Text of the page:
Are you more likely to end up being the main carer for your elderly parents if you are single and childless?

By Nina Steele 

It is a complaint I have heard many times before. A single childless person, usually a woman, finds herself having to take on most of the caring responsibilities for her elderly parents, while her siblings visit every so often, because unlike her, they have a family and children to look after. Naturally, this leads to years of resentment, which if not dealt with, can cause relationships to break down irretrievably.

People are living longer, that we all know. Unfortunately many of those people also have illnesses that require round the clock care. In the UK, it is estimated that 40% of those aged 65 and over, suffer from a ‘limiting longstanding illness’. Many families reluctantly and with a heavy heart make the decision to move their parents into a nursing home, where they can get the care they need.

Ideally most elderly people will choose to remain in their own home. However, in many cases, the reality of their situation means that a move to a care/nursing home becomes inevitable. That is unless the children are willing to step in and provide the round the clock care that is needed and of course some do. Some like Kate Mulvey, who writes poignantly about her experience of caring for her parents. Kate’s story is similar to many others I have come across in my work with old people. There always seems to be that one person who ends up with the lion share and inevitably resentment sets in.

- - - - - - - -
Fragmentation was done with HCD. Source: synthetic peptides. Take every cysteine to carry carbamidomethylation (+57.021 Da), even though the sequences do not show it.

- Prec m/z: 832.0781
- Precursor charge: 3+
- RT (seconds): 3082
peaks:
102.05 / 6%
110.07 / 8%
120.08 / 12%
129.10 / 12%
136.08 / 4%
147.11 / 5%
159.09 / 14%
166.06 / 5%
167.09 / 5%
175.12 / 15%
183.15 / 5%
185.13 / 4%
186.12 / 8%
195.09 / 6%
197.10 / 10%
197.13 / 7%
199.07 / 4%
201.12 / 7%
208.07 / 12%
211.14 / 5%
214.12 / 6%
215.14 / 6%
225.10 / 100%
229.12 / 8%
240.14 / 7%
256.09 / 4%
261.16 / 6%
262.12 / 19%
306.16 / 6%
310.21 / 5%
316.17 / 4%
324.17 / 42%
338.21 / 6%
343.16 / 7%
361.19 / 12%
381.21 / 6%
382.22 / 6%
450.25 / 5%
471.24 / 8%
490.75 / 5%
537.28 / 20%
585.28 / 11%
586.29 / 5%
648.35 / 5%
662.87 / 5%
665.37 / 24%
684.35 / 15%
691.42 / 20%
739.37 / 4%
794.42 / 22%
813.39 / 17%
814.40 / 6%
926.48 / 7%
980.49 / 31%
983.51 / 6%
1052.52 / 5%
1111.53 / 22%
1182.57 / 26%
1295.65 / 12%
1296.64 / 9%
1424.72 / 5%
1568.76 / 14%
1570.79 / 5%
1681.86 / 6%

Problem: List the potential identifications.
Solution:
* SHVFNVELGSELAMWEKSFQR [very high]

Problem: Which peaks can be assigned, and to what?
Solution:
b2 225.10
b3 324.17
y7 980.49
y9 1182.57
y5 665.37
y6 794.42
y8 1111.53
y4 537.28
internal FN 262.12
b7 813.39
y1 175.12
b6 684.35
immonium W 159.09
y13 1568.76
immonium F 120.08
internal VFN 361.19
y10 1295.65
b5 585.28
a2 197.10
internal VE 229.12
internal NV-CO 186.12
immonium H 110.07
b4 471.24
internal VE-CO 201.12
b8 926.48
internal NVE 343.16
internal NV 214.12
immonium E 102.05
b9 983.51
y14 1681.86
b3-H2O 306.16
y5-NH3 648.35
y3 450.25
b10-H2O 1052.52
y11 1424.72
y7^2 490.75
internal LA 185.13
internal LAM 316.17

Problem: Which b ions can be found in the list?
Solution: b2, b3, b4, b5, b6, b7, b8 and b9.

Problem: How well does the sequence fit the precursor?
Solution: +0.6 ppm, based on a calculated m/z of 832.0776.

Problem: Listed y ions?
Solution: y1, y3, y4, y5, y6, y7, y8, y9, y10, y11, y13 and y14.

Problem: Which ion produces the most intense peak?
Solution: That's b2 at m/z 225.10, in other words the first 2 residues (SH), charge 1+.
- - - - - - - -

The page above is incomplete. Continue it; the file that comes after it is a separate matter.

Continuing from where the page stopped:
Because Kate is single and childless, there seems to be an automatic assumption that her life has less worth. As she herself puts it: “There seems to be a tacit agreement that my life is less important because I don’t have a family of my own”. The fact that she moved in with her parents was bound to make things even more of a challenge. I suppose one can argue that she only has herself to blame for moving back with her parents. I would have been inclined to agree with that argument if I hadn’t come across similar cases where unlike Kate’s siblings, the other children made a point of being actively involved even with a sibling living at home.

Whether Kate lives with her parents or not is not the issue. The issue is that no one should be taken advantage of, and caring responsibilities should be shared equally. Being single and childless is by no means a green light for becoming the de facto care giver. If others are unable to commit, then maybe some form of remuneration should be agreed to avoid the person doing most of the care becoming resentful. I know a family where the elderly parents moved in with one of the children and when they passed away, that person got a bigger share of the inheritance in recognition for all the work she did.

Like Kate, have you been left to care for your parents because of your circumstance?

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